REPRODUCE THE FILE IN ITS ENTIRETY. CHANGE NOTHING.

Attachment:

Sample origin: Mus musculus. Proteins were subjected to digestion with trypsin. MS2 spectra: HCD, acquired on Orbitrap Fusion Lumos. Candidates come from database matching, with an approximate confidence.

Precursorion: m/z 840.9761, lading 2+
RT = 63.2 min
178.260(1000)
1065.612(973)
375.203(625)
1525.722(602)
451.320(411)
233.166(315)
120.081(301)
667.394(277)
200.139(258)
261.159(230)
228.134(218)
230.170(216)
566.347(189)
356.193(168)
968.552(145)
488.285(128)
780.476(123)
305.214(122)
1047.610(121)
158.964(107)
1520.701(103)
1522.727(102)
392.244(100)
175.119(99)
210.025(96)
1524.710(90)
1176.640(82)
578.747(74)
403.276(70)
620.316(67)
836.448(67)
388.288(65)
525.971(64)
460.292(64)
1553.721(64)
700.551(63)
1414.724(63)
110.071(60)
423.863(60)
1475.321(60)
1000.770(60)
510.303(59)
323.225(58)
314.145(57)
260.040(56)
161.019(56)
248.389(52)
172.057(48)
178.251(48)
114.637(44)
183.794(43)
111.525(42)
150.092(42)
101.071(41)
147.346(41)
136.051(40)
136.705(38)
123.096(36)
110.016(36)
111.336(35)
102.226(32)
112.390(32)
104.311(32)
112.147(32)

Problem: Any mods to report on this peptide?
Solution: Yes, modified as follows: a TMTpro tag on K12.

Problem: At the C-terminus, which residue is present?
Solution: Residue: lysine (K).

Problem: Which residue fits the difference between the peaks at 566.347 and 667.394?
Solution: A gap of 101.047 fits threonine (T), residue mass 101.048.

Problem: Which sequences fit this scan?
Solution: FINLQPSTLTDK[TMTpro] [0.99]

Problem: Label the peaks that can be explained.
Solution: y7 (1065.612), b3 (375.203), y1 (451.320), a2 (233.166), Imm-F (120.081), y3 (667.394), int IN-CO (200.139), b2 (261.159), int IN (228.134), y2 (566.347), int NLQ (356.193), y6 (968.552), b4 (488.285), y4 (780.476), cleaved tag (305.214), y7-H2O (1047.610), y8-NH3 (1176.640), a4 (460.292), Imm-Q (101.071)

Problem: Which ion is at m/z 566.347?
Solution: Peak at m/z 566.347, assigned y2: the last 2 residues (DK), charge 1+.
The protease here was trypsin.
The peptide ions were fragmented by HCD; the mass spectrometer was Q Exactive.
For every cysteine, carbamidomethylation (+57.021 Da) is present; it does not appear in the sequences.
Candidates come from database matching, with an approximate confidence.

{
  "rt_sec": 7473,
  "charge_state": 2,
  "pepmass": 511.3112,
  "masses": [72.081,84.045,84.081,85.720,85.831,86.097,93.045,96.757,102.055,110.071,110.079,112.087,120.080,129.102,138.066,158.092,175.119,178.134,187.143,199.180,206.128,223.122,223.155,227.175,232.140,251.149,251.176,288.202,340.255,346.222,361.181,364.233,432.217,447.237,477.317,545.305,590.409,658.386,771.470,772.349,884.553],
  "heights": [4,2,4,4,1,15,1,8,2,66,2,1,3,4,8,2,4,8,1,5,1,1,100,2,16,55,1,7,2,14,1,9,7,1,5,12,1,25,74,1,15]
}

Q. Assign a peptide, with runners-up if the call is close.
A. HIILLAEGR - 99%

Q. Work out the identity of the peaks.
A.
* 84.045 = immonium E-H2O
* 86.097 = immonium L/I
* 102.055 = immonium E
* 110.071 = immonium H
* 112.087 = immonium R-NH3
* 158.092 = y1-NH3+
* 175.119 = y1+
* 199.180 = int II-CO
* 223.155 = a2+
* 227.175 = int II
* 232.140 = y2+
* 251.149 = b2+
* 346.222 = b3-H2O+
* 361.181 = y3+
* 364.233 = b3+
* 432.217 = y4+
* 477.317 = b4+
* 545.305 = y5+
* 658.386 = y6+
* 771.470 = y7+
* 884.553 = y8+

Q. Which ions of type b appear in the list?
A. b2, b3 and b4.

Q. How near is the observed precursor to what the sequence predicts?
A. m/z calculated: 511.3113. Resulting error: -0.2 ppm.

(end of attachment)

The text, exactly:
Sample origin: Mus musculus. Proteins were subjected to digestion with trypsin. MS2 spectra: HCD, acquired on Orbitrap Fusion Lumos. Candidates come from database matching, with an approximate confidence.

Precursorion: m/z 840.9761, lading 2+
RT = 63.2 min
178.260(1000)
1065.612(973)
375.203(625)
1525.722(602)
451.320(411)
233.166(315)
120.081(301)
667.394(277)
200.139(258)
261.159(230)
228.134(218)
230.170(216)
566.347(189)
356.193(168)
968.552(145)
488.285(128)
780.476(123)
305.214(122)
1047.610(121)
158.964(107)
1520.701(103)
1522.727(102)
392.244(100)
175.119(99)
210.025(96)
1524.710(90)
1176.640(82)
578.747(74)
403.276(70)
620.316(67)
836.448(67)
388.288(65)
525.971(64)
460.292(64)
1553.721(64)
700.551(63)
1414.724(63)
110.071(60)
423.863(60)
1475.321(60)
1000.770(60)
510.303(59)
323.225(58)
314.145(57)
260.040(56)
161.019(56)
248.389(52)
172.057(48)
178.251(48)
114.637(44)
183.794(43)
111.525(42)
150.092(42)
101.071(41)
147.346(41)
136.051(40)
136.705(38)
123.096(36)
110.016(36)
111.336(35)
102.226(32)
112.390(32)
104.311(32)
112.147(32)

Problem: Any mods to report on this peptide?
Solution: Yes, modified as follows: a TMTpro tag on K12.

Problem: At the C-terminus, which residue is present?
Solution: Residue: lysine (K).

Problem: Which residue fits the difference between the peaks at 566.347 and 667.394?
Solution: A gap of 101.047 fits threonine (T), residue mass 101.048.

Problem: Which sequences fit this scan?
Solution: FINLQPSTLTDK[TMTpro] [0.99]

Problem: Label the peaks that can be explained.
Solution: y7 (1065.612), b3 (375.203), y1 (451.320), a2 (233.166), Imm-F (120.081), y3 (667.394), int IN-CO (200.139), b2 (261.159), int IN (228.134), y2 (566.347), int NLQ (356.193), y6 (968.552), b4 (488.285), y4 (780.476), cleaved tag (305.214), y7-H2O (1047.610), y8-NH3 (1176.640), a4 (460.292), Imm-Q (101.071)

Problem: Which ion is at m/z 566.347?
Solution: Peak at m/z 566.347, assigned y2: the last 2 residues (DK), charge 1+.
The protease here was trypsin.
The peptide ions were fragmented by HCD; the mass spectrometer was Q Exactive.
For every cysteine, carbamidomethylation (+57.021 Da) is present; it does not appear in the sequences.
Candidates come from database matching, with an approximate confidence.

{
  "rt_sec": 7473,
  "charge_state": 2,
  "pepmass": 511.3112,
  "masses": [72.081,84.045,84.081,85.720,85.831,86.097,93.045,96.757,102.055,110.071,110.079,112.087,120.080,129.102,138.066,158.092,175.119,178.134,187.143,199.180,206.128,223.122,223.155,227.175,232.140,251.149,251.176,288.202,340.255,346.222,361.181,364.233,432.217,447.237,477.317,545.305,590.409,658.386,771.470,772.349,884.553],
  "heights": [4,2,4,4,1,15,1,8,2,66,2,1,3,4,8,2,4,8,1,5,1,1,100,2,16,55,1,7,2,14,1,9,7,1,5,12,1,25,74,1,15]
}

Q. Assign a peptide, with runners-up if the call is close.
A. HIILLAEGR - 99%

Q. Work out the identity of the peaks.
A.
* 84.045 = immonium E-H2O
* 86.097 = immonium L/I
* 102.055 = immonium E
* 110.071 = immonium H
* 112.087 = immonium R-NH3
* 158.092 = y1-NH3+
* 175.119 = y1+
* 199.180 = int II-CO
* 223.155 = a2+
* 227.175 = int II
* 232.140 = y2+
* 251.149 = b2+
* 346.222 = b3-H2O+
* 361.181 = y3+
* 364.233 = b3+
* 432.217 = y4+
* 477.317 = b4+
* 545.305 = y5+
* 658.386 = y6+
* 771.470 = y7+
* 884.553 = y8+

Q. Which ions of type b appear in the list?
A. b2, b3 and b4.

Q. How near is the observed precursor to what the sequence predicts?
A. m/z calculated: 511.3113. Resulting error: -0.2 ppm.